You guys provide a pretty substantial history of the political tensions in the Philippines in your press release. How does this message translate to the music? Do you have songs made specifically for this tour or anything to that extent?
K: Yeah, we definitely got a couple songs like that. Last year, when we did the "Stop the Killings" tour, we were part of a big ol' posse cut featuring Filipino emcees that addressed the issue from the victims' point of view. Geo and I are also working on this song called "Never No More" that's addressed to Philippine President Gloria Magcapagal-Arroyo. At the same time, for the show itself, we want to make sure there's a good variety of topics and themes in terms of what we're performing.
Some of your music focuses on local struggles and injustices. Why are international issues important to recognize as well?
K: That's kind of the beauty of it, tying these themes together and being able to connect our struggles here in the states to the larger international struggles. I really feel like we're more connected to those struggles than we think. And when people here in the U.S get to a point where we're actually being more critical about things like foreign policy and military aid, when we really start to have an internationalist perspective, that's when we'll really start moving forward as a society.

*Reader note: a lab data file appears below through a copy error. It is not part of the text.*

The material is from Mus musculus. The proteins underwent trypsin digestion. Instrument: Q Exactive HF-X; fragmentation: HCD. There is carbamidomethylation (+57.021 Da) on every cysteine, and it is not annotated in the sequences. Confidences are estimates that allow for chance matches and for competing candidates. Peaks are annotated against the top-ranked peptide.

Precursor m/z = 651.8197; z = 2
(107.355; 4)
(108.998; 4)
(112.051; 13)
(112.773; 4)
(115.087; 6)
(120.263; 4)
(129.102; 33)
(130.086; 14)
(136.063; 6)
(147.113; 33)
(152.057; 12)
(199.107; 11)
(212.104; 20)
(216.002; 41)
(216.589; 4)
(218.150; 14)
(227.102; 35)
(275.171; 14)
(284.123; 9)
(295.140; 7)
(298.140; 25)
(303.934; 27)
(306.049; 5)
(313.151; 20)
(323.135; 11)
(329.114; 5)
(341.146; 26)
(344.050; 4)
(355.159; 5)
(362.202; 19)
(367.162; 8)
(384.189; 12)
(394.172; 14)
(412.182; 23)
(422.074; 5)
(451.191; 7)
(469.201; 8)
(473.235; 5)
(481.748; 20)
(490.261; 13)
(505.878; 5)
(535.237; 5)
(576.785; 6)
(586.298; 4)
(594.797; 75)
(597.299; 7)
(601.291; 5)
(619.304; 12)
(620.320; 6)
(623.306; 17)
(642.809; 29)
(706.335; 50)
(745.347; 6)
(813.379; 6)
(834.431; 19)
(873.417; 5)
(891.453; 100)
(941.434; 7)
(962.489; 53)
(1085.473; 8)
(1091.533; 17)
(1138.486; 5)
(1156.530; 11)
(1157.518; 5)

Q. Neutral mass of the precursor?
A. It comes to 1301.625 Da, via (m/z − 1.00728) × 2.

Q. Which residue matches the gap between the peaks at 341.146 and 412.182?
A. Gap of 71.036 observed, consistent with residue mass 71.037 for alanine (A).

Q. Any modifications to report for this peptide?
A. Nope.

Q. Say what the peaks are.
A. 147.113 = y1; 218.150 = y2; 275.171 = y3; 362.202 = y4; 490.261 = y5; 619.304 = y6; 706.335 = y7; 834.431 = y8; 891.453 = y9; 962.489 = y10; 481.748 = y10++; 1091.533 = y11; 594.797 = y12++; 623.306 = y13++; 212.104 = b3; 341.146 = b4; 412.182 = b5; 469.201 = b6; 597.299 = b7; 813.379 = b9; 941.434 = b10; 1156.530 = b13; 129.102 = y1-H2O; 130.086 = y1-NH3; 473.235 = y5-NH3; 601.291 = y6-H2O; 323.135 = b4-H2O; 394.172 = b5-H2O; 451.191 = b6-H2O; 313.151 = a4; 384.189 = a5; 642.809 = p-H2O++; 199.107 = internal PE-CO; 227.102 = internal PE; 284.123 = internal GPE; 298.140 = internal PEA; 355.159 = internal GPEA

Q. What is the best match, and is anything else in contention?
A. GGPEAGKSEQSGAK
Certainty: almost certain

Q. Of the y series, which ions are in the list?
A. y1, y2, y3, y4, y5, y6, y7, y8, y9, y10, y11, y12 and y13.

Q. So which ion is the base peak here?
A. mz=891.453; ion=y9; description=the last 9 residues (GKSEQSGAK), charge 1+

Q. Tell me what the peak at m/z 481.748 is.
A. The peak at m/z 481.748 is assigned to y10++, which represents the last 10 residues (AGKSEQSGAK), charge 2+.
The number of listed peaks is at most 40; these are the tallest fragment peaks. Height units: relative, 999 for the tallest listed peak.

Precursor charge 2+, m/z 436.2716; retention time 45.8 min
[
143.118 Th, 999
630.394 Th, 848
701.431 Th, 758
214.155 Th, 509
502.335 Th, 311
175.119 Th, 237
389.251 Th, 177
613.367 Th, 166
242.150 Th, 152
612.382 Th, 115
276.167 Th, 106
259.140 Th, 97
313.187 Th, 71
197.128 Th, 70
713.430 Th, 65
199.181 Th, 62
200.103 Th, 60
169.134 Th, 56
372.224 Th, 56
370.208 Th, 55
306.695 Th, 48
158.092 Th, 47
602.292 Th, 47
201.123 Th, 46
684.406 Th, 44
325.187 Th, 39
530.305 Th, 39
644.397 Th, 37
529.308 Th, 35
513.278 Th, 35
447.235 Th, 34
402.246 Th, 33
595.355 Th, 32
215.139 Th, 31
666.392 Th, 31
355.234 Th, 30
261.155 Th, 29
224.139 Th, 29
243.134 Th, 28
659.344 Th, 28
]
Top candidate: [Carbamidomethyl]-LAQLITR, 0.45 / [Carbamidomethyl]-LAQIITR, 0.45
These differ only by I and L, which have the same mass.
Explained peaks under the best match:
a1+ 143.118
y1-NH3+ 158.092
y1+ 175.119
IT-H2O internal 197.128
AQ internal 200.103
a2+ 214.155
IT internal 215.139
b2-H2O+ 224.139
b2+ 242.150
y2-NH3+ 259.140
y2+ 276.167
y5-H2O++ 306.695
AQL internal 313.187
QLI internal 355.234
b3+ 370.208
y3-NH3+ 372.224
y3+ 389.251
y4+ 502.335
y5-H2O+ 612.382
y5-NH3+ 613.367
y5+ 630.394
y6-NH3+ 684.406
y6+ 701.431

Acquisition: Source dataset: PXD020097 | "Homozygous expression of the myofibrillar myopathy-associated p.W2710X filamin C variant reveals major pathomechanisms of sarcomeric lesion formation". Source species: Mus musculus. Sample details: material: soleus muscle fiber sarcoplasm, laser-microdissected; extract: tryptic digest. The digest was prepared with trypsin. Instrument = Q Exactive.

You said the killings have increased by 100 since last year (900 total). That is such an insane number. Does it ever feel hopeless?
K: The Philippine people have been resisting oppression since the first colonizer stepped foot on our land. We're talking centuries. So we'll always be fighting. And that will always keep me hopeful.
For tour dates and more info: People Power tour.
Kiwi's currently co-coordinating and facilitating a hip hop writing workshop series with youth at the Filipino Community Center in San Francisco. Be on the lookout for his upcoming album, The People's Pistol, late summer/mid-fall, as well another mixtape and collaboration with Deuce Eclipse. Catch him this fall on tour with poets Bao Phi and Giles Li on the Beats, Rhymes and Rice tour, coming to a college campus near you.
Donna Tam is the managing editor of Oh Dang!